Tom Potts and William Reichenstein, "Predictability of Fixed Income Fund Returns," Journal of Financial Planning, November 2004. This paper finds that relative bond fund returns are somewhat predictable.  For funds with similar duration and credit worthiness, the difference in returns is likely to be similar to the difference in expense ratio.  The gross returns for Intermediate-Term bond funds were consistent (over five year periods, but less so for shorter periods) with the yield on five year treasuries at the beginning of the period.  The gross returns for Long-Term bond funds were consistent (over ten to twenty year periods, but less so for shorter periods) with the yield on twenty year treasuries at the beginning of the period.

William Reichenstein, "Bond Fund Returns and Expenses: A Study of Bond Market Efficiency," Journal of Investing, Winter 1999, pp. 8-16 (488kb).  This paper finds a strong persistence in bond fund performance.  It suggests this is due to the strong negative correlation between a bond fund's expenses and its performance.  In other words, this paper suggests that selecting bond funds by price (i.e., no-load funds with the lowest expense ratios) is an extremely prudent strategy.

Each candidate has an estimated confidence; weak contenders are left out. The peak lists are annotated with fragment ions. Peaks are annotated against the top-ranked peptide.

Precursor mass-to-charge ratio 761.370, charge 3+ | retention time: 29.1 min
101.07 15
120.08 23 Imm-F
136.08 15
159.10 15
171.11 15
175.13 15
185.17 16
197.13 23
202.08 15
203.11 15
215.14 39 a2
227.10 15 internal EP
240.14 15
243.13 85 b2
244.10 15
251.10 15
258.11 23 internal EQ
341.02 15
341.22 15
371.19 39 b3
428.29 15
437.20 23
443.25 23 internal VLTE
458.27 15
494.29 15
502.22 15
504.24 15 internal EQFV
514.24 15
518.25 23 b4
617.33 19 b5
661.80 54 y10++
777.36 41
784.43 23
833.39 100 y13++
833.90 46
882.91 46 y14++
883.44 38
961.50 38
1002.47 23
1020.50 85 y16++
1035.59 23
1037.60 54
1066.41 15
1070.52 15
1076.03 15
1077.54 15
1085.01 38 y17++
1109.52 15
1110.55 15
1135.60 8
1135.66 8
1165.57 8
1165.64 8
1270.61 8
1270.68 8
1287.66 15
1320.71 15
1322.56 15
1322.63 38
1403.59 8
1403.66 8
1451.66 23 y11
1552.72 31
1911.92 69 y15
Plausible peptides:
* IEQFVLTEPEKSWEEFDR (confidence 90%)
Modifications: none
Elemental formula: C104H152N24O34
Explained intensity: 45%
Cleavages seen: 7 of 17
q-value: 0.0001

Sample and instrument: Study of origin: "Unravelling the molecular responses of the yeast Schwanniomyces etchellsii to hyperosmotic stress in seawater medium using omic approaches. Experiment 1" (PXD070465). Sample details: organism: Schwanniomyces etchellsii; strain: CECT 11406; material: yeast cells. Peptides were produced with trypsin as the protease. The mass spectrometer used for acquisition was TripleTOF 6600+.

V. Vance Roley and Gordon H. Sellon, Jr., "Monetary Policy Actions and Long-Term Interest Rates," The Federal Reserve Bank of Kansas City Economic Review, Fourth Quarter 1995, pp. 73-89 (142kb). This excellent paper describes, theoretically, how bond yields respond to changes in the Federal Funds Target rate — and why.